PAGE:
Driving around the hallowed grounds at Vicksburg National Military Park in the state of Mississippi reminded National Parks traveler Mikah Meyer of another famous battlefield: Gettysburg, in Pennsylvania. The Battle of Gettysburg was the bloodiest battle of the American Civil War and where President Abraham Lincoln gave his immortal “Gettysburg Address.”
Gettysburg of the south
“Having lived in Maryland before this trip, which is very close to Gettysburg — one of the most popular battlefields to visit — I heard people often talk about Vicksburg as kind of a similar experience… just in the South,” Mikah said.
Tour Vicksburg National Military Park:
Like Gettysburg, Vicksburg is a large battlefield site, with licensed national park guides who cheerfully help visitors navigate the grounds.
Mikah, who’s on a mission to visit all of the more than 400 sites within the National Park Service, says he felt lucky to have had “one of their best guides,” David Maggio, who accompanied Mikah during his drive around the battlefield to explain the significance of the site.
Vicksburg is the key!
As the National Park Service explains it, at the time of the Civil War, the Mississippi River was the single most important economic feature of the continent — the very lifeblood of America. Upon the secession of the southern states, Confederate forces closed the river to navigation, which threatened to strangle northern commercial interests.
President Abraham Lincoln told his civilian and military leaders, “See what a lot of land these fellows hold, of which Vicksburg is the key! The war can never be brought to a close until that key is in our pocket…”
47 day siege
Historians say the battle that took place at Vicksburg between the Union (northern) and Confederate (southern) armies was a turning point in America’s civil war.
“It was actually a 47 day siege,” Mikah explained. “The Union was trying to control access of the entire Mississippi River… so the only thing stopping them from having a complete shipping route was this last Confederate stronghold at Vicksburg.”
Aware that the Union army was planning to take Vicksburg, the Confederates built a perimeter around the entire city, so that when the Union came the defenders would have more of a buffer zone. They were fortified so well, apparently, that despite various attacks, General Ulysses S. Grant and his soldiers were never able to penetrate them.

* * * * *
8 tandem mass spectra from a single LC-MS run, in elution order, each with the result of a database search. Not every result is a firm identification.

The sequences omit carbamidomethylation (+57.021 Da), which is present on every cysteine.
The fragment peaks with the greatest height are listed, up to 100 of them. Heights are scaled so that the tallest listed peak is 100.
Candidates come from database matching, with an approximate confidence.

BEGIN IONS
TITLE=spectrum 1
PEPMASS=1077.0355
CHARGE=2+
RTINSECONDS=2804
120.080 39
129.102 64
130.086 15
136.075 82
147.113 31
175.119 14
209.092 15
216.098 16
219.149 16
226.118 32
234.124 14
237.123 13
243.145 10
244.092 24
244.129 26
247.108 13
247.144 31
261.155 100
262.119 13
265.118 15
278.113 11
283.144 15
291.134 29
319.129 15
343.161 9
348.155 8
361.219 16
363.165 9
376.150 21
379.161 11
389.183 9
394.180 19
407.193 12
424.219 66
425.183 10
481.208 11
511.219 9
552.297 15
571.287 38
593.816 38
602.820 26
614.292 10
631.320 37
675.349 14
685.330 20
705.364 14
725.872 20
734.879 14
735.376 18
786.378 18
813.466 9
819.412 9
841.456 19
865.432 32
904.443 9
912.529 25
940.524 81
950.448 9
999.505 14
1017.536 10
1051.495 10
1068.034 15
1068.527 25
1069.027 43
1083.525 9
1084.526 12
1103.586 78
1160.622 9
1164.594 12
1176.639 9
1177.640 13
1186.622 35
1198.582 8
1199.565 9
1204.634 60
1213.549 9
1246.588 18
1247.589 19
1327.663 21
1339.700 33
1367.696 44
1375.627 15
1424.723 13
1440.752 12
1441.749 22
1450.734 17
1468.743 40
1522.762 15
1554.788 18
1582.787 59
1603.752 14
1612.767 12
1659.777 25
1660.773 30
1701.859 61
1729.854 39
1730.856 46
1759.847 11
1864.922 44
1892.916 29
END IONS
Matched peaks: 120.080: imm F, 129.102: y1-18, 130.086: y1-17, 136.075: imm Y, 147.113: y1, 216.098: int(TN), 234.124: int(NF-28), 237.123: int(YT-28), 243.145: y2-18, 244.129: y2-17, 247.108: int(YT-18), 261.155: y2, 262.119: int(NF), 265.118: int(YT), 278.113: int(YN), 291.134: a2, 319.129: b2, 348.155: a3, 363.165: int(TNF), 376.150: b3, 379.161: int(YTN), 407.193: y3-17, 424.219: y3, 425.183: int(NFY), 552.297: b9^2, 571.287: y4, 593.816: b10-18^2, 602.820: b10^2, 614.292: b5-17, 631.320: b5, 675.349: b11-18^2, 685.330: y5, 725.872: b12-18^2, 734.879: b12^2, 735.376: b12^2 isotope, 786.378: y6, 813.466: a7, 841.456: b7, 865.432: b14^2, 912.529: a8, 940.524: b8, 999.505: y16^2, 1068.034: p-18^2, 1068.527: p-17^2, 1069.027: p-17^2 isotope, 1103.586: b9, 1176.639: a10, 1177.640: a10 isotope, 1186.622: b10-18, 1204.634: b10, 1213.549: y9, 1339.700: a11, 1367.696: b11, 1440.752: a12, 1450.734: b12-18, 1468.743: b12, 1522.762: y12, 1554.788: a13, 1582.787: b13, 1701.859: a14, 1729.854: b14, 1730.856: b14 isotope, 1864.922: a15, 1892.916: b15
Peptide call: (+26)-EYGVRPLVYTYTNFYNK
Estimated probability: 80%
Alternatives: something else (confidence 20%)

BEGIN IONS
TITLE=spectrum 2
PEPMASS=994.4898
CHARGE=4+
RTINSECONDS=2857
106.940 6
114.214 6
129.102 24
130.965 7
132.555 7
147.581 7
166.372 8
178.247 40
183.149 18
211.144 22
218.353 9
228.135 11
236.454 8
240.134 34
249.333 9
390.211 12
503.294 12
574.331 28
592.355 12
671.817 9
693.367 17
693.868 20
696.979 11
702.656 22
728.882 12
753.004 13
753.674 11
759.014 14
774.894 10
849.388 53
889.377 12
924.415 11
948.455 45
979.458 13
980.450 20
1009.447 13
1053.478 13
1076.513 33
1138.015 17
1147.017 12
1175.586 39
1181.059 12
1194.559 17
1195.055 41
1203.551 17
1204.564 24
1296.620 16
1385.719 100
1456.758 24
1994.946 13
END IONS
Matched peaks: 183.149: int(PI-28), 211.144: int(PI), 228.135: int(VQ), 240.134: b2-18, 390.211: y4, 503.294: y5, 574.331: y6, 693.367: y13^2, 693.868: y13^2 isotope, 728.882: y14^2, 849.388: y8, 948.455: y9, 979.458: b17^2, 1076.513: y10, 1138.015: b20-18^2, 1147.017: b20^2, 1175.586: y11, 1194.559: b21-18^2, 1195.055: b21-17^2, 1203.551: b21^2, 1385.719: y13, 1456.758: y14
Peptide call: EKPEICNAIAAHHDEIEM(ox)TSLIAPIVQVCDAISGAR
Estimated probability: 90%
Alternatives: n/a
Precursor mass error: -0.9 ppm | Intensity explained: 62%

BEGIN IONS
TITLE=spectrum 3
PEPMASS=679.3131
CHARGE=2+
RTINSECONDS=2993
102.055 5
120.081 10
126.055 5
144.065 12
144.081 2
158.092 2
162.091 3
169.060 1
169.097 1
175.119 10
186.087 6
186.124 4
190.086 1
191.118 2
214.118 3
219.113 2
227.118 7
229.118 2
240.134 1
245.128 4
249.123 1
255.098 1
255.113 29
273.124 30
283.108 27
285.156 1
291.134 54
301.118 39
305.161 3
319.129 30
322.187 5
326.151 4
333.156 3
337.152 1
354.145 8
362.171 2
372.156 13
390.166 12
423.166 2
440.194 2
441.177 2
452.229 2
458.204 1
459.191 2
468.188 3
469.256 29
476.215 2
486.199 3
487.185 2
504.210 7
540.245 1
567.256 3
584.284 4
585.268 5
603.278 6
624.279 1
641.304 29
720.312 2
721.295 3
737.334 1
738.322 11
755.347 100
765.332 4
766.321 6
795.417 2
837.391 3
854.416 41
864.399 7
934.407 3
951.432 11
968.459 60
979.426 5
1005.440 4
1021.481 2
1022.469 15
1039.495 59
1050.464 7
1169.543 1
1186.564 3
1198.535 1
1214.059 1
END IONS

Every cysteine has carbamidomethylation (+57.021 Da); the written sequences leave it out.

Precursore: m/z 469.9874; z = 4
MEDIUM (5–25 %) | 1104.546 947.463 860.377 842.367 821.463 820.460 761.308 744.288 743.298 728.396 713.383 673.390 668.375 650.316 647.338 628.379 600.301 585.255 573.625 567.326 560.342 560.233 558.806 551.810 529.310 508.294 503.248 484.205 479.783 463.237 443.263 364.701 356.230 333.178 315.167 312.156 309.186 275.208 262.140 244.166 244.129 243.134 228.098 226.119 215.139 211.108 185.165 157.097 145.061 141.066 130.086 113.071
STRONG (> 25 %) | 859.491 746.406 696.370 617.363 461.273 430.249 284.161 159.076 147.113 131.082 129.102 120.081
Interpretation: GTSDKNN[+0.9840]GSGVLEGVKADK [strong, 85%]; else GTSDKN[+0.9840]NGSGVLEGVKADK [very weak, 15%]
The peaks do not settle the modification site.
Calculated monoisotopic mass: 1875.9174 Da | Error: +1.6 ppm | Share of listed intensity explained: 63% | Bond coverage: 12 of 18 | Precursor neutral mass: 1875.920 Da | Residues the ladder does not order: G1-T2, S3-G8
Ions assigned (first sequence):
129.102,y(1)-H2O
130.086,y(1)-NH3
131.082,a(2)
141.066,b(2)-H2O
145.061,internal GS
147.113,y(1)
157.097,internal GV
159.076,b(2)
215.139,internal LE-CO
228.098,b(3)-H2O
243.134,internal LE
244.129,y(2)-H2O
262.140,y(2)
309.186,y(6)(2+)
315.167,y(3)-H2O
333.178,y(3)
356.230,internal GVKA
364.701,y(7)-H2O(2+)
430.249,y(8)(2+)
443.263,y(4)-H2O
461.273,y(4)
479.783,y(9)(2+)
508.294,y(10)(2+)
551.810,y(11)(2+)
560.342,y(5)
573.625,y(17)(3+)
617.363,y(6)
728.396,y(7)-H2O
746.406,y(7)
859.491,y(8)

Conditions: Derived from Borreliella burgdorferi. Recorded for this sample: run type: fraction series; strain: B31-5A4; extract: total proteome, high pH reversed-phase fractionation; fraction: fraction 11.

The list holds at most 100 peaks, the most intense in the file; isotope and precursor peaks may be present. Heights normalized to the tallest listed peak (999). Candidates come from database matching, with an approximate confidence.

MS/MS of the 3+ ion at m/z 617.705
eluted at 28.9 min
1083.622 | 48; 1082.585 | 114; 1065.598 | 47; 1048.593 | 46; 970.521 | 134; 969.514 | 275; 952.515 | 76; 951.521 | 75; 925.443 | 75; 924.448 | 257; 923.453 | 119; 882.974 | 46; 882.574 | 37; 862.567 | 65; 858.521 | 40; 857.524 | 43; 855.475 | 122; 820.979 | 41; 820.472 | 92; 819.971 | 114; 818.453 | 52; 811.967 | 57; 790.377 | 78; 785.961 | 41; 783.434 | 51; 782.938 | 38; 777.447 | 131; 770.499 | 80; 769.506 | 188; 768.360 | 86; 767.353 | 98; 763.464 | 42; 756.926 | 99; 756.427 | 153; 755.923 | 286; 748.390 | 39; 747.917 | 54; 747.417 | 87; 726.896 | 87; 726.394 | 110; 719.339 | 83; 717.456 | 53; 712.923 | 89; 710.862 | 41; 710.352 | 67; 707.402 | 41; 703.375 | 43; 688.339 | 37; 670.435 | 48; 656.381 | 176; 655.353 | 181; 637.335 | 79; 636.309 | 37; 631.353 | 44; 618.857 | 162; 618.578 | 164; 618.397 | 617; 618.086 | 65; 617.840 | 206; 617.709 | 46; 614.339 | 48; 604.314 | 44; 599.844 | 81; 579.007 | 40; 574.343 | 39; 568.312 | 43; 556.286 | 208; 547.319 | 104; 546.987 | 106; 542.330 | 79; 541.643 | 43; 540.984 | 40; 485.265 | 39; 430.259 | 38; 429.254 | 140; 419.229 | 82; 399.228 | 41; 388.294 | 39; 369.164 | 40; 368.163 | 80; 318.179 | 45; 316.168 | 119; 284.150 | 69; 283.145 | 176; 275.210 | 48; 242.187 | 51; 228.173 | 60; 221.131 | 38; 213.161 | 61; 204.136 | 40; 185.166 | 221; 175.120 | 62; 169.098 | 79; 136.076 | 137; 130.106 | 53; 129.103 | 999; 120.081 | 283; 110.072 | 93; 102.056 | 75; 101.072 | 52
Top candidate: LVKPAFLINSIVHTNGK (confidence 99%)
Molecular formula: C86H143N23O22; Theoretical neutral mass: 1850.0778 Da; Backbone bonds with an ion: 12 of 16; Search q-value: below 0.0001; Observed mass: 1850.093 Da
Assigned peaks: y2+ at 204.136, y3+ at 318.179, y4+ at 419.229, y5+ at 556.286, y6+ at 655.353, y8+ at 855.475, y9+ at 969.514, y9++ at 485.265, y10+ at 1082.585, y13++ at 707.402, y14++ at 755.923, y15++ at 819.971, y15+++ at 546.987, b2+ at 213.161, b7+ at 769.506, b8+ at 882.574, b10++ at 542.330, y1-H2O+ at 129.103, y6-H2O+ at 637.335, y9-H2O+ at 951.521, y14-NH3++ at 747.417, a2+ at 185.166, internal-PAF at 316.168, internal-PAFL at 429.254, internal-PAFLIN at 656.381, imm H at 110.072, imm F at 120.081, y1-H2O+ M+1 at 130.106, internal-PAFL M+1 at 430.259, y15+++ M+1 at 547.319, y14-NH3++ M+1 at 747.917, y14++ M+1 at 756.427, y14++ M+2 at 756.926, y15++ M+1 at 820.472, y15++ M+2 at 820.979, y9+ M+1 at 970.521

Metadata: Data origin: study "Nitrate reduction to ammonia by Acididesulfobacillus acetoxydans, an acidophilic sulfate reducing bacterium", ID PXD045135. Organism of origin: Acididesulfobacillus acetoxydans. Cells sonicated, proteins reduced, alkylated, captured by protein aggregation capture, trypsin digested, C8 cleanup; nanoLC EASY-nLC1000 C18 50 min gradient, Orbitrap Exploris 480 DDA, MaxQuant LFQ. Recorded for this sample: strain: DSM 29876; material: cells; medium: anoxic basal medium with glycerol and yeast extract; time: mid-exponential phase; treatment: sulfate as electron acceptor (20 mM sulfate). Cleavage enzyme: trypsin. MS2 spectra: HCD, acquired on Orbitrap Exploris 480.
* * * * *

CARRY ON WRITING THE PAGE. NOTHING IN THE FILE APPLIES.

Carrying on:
“So rather than beat them, they (Union Army) just laid siege to their fortifications for 47 days until they ran out of food and ran out of clean water,” Mikah explained. “There were examples of everything from General Grant throwing dead animals in the creeks that supplied them water so that it would spoil their water and poison them… to kind of really starve and dehydrate them into giving up, which they eventually did after 47 days.”
The National Park Service states that Vicksburg’s surrender on July 4, 1863, coupled with the fall of Port Hudson, Louisiana a few days later, divided the South, and gave the North undisputed control of the Mississippi River, thus providing President Lincoln with the highly coveted key to victory.
Today, Vicksburg National Cemetery, spread out across 47 hectares (116 acres), holds the remains of 17,000 Union soldiers. The first national cemeteries established by Congress in 1862 were to provide a burial place for “soldiers who shall die in the service of the country,” so that applied only to Union troops.
Confederate dead from the Vicksburg campaign, originally buried behind Confederate lines, were re-interred in the Vicksburg City Cemetery, in an area called “Soldiers’ Rest.” Approximately 5,000 Confederates have been re-interred there, of which 1,600 are identified.
Mikah observed that the battlefield is an extremely well laid-out park and very historically accurate “because it was turned into a park in the 1800s, so when they were creating it, they had soldiers from both the Union and the Confederate fill out maps, and basically put markings where their unit was.”
“So as you drive around now, there’s a stone marker in every single place that there was a unit.”
There are also many stone monuments where those units were… and “every state that had people in the battle also built a memorial, so you have these really gorgeous memorials that are set up all around the perimeter of this battle,” Mikah added.
Visiting Vicksburg, “was a very unique experience,” Mikah said, “and thus far, one of the most interesting and most well-told battles of the Civil War” that he’s seen.
Mikah invites you to learn more about his travels across America by visiting his website, Facebook and Instagram.